New York City to restore funding for libraries, reopen on Sundays | CNN Business (2024)

New York City to restore funding for libraries, reopen on Sundays | CNN Business (1)

A view of the children's section in the interior of the New York Public Library's (NYPL) Stavros Niarchos Foundation Library, after a $200 million renovation in midtown Manhattan in New York City, New York, U.S., June 1, 2021.

New York CNN

New York City officials have agreed to restore more than $111 million in funding to libraries and cultural institutions, the City Council announced Thursday.

The agreement is a victory for residents and organizations who had been pushing back for months against budget cuts in the nation’s largest city and one of the world’s foremost cultural capitals.

In November, the city announced it would cut the budget of the New York Public libraries by $58.3 million in fiscal year 2025, and slash the budget for other cultural institutions, including the Bronx Zoo and Carnegie Hall, by $53 million. The new deal reverses those cuts, and is set to be finalized in a City Council vote Sunday.

“We are proud to announce a full restoration of funds to both our libraries and cultural institutions in the upcoming budget,” said New York City Mayor Eric Adams in a statement Thursday. “These institutions are a critical part of New York City’s social fabric, which New Yorkers depend on for their children’s growth and the vibrancy of our city.”

Adams’ office unveiled additional cultural sector cuts of $7.6 million in January, before reversing those cuts in May.

“Our arts and cultural institutions and libraries are foundational pillars of our city, and New Yorkers depend on their services every day,” said New York City Council Speaker Adrienne Adams, thanking the mayor’s administration for reaching the deal. “The Council has consistently championed funding restorations for these institutions as a top priority, and we’re proud to reach an agreement with Mayor Adams and the administration to successfully secure these critical investments for them in the city budget.”

The news was received with collective approval from New York institutions that had been forced to cut hours and public access due to lack of funding.

“The Museum of the City of New York is delighted to learn of the restoration of cuts to the cultural sector,” the museum’s president Stephanie Hill Wilchfort told CNN in a statement.

“This support makes it possible for MCNY to be open seven days a week, starting on July 1,” said Wilchfort, who serves as Executive Vice Chair of the Cultural Institutions Group, a coalition of 34 non-profit organizations such as the city’s museums, gardens, and arts centers. “As such, the Museum’s exhibitions exploring history, popular culture, and art will be open to the public on Tuesdays and Wednesdays for the first time since the pandemic. City support also allows the Museum to operate as a cooling center, open at no charge to anyone who seeks relief from warm weather.”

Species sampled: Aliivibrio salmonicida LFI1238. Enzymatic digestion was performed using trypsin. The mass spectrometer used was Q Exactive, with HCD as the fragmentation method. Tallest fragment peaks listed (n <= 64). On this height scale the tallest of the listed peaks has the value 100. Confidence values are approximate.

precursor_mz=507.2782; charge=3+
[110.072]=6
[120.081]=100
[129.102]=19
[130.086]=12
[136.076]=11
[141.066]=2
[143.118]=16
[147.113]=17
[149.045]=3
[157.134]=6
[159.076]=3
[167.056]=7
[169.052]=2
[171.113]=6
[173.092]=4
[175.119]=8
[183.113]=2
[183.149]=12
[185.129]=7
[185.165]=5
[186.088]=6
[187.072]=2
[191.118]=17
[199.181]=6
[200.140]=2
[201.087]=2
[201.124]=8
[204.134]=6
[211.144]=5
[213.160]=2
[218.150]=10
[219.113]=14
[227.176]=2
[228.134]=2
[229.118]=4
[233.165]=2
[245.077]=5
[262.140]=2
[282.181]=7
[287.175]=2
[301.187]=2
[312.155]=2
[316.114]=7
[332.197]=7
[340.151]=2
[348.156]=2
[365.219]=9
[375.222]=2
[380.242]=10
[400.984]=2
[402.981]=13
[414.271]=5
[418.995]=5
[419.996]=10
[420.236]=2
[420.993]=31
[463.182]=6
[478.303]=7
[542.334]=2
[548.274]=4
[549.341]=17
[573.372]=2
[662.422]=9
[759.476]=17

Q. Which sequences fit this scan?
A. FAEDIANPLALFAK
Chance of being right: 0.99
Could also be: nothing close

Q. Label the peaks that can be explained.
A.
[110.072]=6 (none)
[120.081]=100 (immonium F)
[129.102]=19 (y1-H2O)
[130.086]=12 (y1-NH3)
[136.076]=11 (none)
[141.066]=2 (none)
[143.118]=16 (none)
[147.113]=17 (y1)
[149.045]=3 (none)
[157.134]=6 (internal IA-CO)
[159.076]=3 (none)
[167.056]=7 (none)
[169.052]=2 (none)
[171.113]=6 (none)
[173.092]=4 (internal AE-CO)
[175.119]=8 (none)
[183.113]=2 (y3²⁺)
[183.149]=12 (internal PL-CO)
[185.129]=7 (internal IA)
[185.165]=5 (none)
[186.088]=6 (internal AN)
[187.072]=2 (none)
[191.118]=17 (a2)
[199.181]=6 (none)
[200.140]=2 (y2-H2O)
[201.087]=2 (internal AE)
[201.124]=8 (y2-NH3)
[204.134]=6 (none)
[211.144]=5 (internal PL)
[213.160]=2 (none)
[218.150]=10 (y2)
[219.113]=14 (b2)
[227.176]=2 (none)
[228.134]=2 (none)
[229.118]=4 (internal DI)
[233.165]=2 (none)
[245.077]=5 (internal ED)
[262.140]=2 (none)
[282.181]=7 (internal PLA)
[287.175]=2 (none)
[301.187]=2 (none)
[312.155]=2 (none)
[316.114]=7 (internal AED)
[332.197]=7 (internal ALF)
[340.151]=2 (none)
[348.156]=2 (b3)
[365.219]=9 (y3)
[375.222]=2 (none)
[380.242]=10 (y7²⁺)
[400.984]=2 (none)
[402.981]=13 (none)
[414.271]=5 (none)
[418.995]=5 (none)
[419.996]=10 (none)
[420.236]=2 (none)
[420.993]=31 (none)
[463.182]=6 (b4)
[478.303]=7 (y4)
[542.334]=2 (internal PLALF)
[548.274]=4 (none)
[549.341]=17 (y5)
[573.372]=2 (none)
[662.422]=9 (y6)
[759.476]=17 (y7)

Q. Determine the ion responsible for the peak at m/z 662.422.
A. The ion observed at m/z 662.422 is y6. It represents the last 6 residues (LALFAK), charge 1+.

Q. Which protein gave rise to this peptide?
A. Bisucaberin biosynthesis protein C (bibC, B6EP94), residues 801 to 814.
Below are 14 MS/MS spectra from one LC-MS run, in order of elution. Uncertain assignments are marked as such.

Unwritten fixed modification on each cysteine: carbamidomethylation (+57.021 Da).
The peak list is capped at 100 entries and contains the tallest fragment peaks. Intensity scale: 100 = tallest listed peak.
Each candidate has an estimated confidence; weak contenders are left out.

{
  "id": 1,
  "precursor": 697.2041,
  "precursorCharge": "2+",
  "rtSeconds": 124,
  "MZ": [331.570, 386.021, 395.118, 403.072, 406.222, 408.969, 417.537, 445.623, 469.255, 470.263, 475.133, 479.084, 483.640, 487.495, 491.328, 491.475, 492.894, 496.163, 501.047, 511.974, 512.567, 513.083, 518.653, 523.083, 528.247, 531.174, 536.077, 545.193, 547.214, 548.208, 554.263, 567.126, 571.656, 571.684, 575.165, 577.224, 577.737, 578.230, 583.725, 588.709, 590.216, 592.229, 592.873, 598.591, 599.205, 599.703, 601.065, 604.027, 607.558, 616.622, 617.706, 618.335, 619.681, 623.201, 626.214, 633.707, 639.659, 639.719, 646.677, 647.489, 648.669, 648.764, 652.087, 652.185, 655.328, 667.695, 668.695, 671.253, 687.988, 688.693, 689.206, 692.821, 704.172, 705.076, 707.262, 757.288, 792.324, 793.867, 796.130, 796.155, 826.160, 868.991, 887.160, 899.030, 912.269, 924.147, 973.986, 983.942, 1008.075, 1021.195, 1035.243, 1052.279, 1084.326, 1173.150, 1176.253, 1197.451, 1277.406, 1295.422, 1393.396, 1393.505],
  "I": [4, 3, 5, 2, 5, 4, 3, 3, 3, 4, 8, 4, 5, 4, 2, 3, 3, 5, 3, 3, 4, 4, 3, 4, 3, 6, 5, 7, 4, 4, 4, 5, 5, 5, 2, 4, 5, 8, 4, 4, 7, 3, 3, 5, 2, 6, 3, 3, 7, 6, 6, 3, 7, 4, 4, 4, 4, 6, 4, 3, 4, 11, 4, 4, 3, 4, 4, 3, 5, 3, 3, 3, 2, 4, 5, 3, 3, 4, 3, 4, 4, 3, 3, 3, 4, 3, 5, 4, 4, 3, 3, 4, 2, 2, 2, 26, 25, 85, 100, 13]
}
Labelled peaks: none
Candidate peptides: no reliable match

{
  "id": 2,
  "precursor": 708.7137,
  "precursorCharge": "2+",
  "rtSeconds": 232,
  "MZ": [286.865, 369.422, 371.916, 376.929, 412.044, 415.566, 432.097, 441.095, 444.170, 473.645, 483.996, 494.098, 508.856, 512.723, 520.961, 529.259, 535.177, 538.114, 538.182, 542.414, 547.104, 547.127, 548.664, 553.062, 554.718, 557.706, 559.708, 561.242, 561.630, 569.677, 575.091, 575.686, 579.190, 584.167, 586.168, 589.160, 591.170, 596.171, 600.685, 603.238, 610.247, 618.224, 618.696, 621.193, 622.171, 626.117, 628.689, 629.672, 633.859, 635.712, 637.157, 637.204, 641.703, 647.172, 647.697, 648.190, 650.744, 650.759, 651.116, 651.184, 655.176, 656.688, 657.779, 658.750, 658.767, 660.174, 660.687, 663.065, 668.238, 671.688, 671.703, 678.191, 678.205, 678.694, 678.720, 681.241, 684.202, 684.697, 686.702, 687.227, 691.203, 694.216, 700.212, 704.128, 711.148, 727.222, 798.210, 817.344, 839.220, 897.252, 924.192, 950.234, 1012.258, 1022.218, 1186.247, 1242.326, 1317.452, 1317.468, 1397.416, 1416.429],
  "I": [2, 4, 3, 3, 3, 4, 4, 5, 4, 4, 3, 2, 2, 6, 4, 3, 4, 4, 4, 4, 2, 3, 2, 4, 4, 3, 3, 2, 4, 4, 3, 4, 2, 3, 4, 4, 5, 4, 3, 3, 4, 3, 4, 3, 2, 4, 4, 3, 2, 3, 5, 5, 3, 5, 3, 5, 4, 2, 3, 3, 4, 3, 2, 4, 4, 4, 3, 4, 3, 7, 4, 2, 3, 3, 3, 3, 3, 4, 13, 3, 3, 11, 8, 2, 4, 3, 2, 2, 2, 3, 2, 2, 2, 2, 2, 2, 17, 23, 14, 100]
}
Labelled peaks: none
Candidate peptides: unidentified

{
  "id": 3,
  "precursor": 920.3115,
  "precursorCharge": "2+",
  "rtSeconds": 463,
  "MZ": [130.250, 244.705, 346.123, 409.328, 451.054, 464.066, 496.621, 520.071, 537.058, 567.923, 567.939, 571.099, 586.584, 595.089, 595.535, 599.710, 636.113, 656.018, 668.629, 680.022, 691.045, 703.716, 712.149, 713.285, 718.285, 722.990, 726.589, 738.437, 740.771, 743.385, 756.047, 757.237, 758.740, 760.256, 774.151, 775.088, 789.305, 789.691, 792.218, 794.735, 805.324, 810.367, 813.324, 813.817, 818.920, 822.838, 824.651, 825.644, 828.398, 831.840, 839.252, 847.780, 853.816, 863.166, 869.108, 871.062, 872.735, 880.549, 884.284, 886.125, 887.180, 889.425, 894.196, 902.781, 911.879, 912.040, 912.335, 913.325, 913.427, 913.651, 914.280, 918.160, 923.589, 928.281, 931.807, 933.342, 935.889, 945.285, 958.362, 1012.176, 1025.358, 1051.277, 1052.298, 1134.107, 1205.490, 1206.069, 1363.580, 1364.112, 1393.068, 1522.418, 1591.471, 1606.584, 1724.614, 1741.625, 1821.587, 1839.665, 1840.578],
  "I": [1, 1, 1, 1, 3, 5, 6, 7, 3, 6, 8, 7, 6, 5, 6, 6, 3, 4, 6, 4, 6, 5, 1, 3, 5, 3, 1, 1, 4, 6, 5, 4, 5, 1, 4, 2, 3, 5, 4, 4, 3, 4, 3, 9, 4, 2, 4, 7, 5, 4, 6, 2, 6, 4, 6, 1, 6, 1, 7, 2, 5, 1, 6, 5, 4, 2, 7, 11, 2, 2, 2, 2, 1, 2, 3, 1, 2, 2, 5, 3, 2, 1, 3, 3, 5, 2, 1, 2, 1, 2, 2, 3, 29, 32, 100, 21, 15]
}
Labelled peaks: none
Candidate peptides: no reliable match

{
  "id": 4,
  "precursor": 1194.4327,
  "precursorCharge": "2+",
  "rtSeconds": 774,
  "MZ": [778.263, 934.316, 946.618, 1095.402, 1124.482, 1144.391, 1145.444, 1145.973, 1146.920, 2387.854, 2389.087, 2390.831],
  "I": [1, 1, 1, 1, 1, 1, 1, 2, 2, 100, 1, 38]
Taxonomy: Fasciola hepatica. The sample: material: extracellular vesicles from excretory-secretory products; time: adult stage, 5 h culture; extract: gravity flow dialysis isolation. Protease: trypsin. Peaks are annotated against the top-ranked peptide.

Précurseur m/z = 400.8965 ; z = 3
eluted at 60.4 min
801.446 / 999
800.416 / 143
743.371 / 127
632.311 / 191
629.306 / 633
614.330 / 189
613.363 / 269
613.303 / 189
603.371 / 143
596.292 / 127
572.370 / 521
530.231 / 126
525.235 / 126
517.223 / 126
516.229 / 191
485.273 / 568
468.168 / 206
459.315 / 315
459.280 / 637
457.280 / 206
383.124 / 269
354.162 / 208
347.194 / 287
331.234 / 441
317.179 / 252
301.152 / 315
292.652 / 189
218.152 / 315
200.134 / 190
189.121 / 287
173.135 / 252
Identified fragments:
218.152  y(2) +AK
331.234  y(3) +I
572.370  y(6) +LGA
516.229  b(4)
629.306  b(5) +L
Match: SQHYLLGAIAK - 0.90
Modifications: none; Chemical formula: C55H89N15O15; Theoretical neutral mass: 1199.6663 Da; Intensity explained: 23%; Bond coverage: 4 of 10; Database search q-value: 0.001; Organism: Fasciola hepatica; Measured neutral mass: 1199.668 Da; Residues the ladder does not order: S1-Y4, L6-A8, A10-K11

The city’s three public library systems — New York, Queens, and Brooklyn — issued a joint statement thanking the administration, the city council and New York residents, who overwhelmingly supported the campaign to restore library budgets. More than 174,000 people sent letters to City Hall in support of the “No Cuts to Libraries!” campaign since the cuts were announced in November.

“This funding will allow us to resume seven-day service, a priority for many New Yorkers,” the libraries said in a statement shared with CNN. “We expect that service to begin in the coming weeks, bringing our branches back to the same hours of operation prior to the November 2023 cuts. The funding also allows us to continue universal six-day service, which New Yorkers have enjoyed for nearly a decade.”

Not all library locations are open seven days a week, but those who did offer the service were forced to close on Sundays following the budget cuts.

A flat budget amid rising costs

But the budget restoration may not be enough for the libraries, which operate as publicly owned community spaces and provide residents with social services like English classes, career hubs, tax preparation centers and after school programs. While the proposed 2025 budget doesn’t catastrophically gut the city’s libraries, they are still facing a nominally flat budget that does not account for inflation or rising costs.

Last month, the presidents of the three library systems testified before the City Council on increasing costs, including maintaining library infrastructure, providing staff with equitable wages and ensuring that there are enough physical, audio and downloadable books for the city’s roughly 9 million residents.

“We are running a library system today on a pre-pandemic funding level that has not kept pace with inflation,” Linda Johnson, president and CEO of Brooklyn Public Library said at the time. “Restoration alone will not solve our operating budget needs.”

Tony Marx, president of the New York Public Library reiterated those sentiments, stating that library operation costs are increasing across the board for wages, health insurance, library materials, maintaining collections and technology.

“We estimate that unreimbursed cost growth next year may be more than $9 million,” he added.

New York City to restore funding for libraries, reopen on Sundays | CNN Business (2024)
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